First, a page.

2:47 Reporter: Don't you wish that some of the Fed members who don't support QE would keep their mou... keep their comments to themselves? Bernanke smiles.

2:45: Press corps is being thoughtful, but they clearly liked what Bernanke did today. He's only gotten beaten up on inflation ONCE. He got absolutely shelled in April when the accommodation was seen as lacking.

2:43: Fox Business reporter: So, was it raining or sunny the day you became a shill for Obama?

2:42: We're not promising a cure to all these ills, but what we can do is provide some support.

2:40: Grep Ip of the Economist asks the Woodford paper question: How come you're now pegging the duration of your policy to conditional goals? Bernanke: Our policies have always had a significant element of conditionality, but the idea here is to make it more transparent.

2:39: Bernanke gets asked a really hard political question. His response: I don't advocate specific Congressional programs, but he praises recent FHA policy.

2:35: Jon Hilsenrath (WSJ) asks the same question that got asked at the beginning: What pace of recovery will be acceptable? Bernanke: What we've seen the past six months, isnt' it.

2:31: Took over 15 minutes for someone (from the Financial Times) to ask the inevitable Are you out of bullets now? question. Bernanke focuses on the fact communication tools are available in his answer. It really does seem the Fed took the Woodford paper at Jackson Hole to heart.

2:29: Stock market is going bananas as reporter questions if transmission mechanism will work at all.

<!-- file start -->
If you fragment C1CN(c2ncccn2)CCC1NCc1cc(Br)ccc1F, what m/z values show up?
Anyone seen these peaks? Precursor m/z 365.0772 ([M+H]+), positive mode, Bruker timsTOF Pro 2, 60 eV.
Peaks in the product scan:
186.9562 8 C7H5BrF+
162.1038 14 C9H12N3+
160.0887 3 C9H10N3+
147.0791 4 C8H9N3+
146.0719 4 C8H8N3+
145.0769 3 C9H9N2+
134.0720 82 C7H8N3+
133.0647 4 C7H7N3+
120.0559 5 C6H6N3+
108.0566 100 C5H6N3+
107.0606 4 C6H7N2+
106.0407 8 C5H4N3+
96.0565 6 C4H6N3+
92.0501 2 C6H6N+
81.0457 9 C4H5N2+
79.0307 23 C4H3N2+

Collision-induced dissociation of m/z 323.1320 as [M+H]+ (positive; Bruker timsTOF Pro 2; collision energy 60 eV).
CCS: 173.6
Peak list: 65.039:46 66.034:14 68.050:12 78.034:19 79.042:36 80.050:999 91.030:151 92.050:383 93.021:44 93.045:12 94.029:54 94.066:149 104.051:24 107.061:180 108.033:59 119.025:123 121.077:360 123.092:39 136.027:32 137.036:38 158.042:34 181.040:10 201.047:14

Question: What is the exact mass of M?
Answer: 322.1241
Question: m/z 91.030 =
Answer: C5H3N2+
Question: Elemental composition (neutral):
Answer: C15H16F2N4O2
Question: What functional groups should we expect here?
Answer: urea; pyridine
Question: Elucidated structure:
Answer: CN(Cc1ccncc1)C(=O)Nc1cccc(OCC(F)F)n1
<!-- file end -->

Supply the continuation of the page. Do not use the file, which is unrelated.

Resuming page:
2:27: Bernanke gets asked the same question for the third time. Now gets asked if he will tolerate higher inflation. He dodges the question, saying the FOMC takes a balanced approach.

2:24 - First question, as expected: When will you be satisfied that the economy is OK enough to take accomodation away? Bernanke: We're not going to keep it until full employment but we will keep it even after the recovery quickens. Essentially, until the recovery enters exit velocity.

2:22 - Bernanke: We know people living off the interest off fixed income are receiving very low returns. But the returns are even lower when you don't have a job. Euthanasia of the rentiers.

2:19 - If we do not see substantial improvement, we'll keep doing this, until we do. Also, policy accomodation will continue, even as the economy picks up. Bernanke brought his A game today.

2:18 - Point of QE3: to strenghten the recovery and support the gains we have seen in housing and other sectors. Interesting, he's previously played down how much of a recovery is going in housing and the MBS-focused action suggests they don't believe everything is alright

2:16 - The weak job market should concern every American. It's a huge waste of human talent.

2:15 - Bernanke taking a seat. He looks EXHAUSTED!

2:10 - Quick update on the markets. The S&P Index of U.S. stocks is at levels not seen since late 2007, flirting with 1457. Gold and silver have taken off. Gold, which saw a sell-off at 12:15 as some poor schmuck guessed wrong on QE3, is now over $1768 per ounce (it was closer to $1700 this morning). Also on a rocket: Intrade odds on Obama being elected in November, which went from 63.4 to nearly 65 percent.

2:03 - We're live. Bernanke is on in less than 15. The number one question that's in people's minds following the Fed statement 90 minutes ago is, interestingly, not about the just-announced start of QE3, but its possible end. (Talk about front-running the Fed!) Basically, in its statement, the FOMC said that If the outlook for the labor market does not improve substantially, the Committee will continue its purchases of agency mortgage-backed securities, undertake additional asset purchases, and employ its other policy tools as appropriate until such improvement is achieved in a context of price stability. Does that mean this is QE-till-the-cows-come-home? What benchmark would the Fed use to mark a substantial improvement?